Almost a third of Londoners who suffer a cardiac arrest where their heart can be shocked back to life are surviving – the highest rate since records began.
A total of 187 out of 578 patients – 32.4 per cent – were discharged alive from hospital in 2013/14, up from 28.4 per cent the previous year. This is the best since survival data was first logged 15 years ago.
The figures were released today by the London Ambulance Service as it praised the 1,967 bystanders who attempted cardiopulmonary resuscitation – known as CPR, or chest compressions – on victims as they waited for emergency crews to arrive.
It linked the improved survival rates to the increased availability of electronic defibrillators. They can be found at more than 2,000 sites including Tube stations and department stores. See below for a video of paramedic Pete Fisher helped save footballer Fabrice Muamba’s life:
LAS medical director Fionna Moore said: “Not only are our staff doing an excellent job resuscitating and stabilising patients, but the public are helping to save lives on the streets of London too. We’ve seen more bystanders than ever before providing basic life support to cardiac arrest patients.
“Chances of survival increase considerably when CPR is carried out and it’s great news that more people are willing to get involved and help in this way.”
One survivor, Paul Cowling, 25, from Stockwell, (pictured above), was shocked 15 times in 75 minutes with a defibrillator after collapsing while playing football on Tooting Common last November.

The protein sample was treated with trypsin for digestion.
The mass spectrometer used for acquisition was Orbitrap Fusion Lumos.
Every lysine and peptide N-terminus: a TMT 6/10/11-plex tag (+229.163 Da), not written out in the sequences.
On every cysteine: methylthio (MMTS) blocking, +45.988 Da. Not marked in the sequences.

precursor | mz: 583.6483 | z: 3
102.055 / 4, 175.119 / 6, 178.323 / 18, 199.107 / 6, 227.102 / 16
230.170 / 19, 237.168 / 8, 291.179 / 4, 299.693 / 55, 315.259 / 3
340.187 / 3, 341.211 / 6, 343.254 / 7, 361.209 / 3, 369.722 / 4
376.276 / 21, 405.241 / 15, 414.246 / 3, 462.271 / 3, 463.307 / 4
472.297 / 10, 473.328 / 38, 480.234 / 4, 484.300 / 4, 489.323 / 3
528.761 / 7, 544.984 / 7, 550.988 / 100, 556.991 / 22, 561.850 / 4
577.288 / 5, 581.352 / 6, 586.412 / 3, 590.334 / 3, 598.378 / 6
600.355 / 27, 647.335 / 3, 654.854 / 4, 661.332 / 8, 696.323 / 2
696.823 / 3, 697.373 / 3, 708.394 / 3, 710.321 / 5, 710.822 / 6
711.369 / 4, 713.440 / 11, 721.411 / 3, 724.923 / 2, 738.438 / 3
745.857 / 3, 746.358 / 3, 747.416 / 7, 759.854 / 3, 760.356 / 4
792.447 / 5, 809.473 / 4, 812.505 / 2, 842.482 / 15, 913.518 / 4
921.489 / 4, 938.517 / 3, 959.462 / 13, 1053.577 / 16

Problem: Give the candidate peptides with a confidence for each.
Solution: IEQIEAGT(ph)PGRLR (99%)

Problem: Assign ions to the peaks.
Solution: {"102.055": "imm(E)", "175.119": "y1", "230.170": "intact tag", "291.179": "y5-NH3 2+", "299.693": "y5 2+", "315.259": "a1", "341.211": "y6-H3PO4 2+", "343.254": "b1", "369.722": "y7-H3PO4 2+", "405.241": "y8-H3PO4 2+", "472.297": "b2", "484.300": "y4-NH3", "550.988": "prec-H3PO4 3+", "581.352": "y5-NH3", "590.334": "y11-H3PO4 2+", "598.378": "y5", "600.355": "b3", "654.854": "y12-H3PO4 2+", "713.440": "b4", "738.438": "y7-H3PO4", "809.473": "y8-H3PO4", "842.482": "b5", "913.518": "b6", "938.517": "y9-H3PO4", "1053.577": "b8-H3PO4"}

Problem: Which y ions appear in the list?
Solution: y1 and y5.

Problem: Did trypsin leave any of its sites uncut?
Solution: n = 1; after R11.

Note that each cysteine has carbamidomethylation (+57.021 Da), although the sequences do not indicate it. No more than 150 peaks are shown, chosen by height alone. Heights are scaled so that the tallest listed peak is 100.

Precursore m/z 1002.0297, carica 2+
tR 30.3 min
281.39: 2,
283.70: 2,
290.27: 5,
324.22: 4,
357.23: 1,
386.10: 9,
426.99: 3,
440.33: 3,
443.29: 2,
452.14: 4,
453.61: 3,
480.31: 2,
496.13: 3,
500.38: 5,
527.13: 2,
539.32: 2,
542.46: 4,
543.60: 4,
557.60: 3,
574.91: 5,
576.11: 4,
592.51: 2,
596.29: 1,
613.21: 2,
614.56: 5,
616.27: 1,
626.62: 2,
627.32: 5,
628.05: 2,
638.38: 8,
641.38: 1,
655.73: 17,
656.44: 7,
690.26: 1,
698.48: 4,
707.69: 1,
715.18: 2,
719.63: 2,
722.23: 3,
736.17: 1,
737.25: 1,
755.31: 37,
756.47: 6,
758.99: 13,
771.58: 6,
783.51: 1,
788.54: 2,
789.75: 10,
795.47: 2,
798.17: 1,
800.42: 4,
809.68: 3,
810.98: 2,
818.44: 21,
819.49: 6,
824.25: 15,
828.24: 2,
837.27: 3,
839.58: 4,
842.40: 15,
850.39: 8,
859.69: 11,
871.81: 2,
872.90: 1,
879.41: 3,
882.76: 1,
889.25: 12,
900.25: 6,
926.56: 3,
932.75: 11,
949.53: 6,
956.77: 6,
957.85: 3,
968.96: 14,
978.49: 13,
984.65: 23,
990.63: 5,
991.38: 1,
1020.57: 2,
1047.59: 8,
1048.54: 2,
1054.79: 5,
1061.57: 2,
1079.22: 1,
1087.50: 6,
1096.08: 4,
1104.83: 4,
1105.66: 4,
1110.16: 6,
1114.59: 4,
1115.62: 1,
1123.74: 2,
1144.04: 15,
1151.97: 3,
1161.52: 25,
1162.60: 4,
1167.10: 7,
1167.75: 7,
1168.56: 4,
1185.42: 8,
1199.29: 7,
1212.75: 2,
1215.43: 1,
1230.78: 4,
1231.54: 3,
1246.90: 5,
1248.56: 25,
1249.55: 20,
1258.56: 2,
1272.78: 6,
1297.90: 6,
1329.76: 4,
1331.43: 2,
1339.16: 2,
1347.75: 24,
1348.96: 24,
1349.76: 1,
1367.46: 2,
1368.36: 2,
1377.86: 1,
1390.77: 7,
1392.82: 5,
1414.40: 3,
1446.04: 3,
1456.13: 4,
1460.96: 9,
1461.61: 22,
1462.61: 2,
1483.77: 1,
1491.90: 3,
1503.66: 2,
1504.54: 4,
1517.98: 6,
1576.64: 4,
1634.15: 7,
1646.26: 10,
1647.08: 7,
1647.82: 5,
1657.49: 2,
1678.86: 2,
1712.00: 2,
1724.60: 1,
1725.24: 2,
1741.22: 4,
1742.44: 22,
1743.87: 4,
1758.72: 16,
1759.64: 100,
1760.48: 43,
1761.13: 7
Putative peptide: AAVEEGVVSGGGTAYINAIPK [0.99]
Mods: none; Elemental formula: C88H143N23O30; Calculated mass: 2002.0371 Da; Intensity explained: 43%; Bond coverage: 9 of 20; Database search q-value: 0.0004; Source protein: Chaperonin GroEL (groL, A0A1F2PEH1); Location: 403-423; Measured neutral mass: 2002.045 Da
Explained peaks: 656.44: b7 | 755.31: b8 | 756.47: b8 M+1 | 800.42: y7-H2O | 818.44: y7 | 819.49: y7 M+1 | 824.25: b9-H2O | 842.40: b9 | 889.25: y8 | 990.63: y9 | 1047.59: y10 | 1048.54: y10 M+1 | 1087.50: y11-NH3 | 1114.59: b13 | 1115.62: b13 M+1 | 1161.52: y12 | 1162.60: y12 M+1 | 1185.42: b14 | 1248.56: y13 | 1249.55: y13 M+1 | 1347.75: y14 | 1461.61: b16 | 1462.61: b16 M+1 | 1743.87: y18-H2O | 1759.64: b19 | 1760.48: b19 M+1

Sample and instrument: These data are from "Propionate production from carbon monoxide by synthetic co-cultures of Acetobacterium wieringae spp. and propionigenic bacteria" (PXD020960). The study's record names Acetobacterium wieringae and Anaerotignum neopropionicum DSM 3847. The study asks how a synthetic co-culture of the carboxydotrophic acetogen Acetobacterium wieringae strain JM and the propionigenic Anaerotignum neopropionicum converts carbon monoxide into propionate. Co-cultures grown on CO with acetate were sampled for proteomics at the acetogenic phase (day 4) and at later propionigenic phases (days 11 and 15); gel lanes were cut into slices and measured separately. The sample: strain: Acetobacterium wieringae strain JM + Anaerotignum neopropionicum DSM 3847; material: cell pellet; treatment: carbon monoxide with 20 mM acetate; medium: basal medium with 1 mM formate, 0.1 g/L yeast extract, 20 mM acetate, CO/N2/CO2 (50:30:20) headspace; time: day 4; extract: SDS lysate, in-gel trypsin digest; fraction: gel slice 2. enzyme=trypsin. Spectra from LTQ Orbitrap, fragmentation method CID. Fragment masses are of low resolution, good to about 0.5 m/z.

He visited ambulance HQ yesterday to receive CPR training from community resuscitation officer Ricky Lawrence.
The 187 survivors were part of a sub-group of patients who suffered a Utstein cardiac arrest. This is an internationally-recognised measure used for patients whose arrest happens out of hospital, is witnessed by a passer-by and where resuscitation is possible with a defibrillator due to the heart being in a “shockable” rhythm.
The total number of cardiac arrest survivors in London last year was 436 out of 4,239 patients – 10.3 per cent, up from 9.3 per cent the previous year.
Some 77.7 per cent of cardiac arrests happened in the home. They are most common on Monday mornings, with men twice as likely as women to be affected.
A cardiac arrest is when the heart stops pumping blood around the body. This is different to a heart attack, which is when an artery becomes obstructed, restricting the flow of blood to the heart.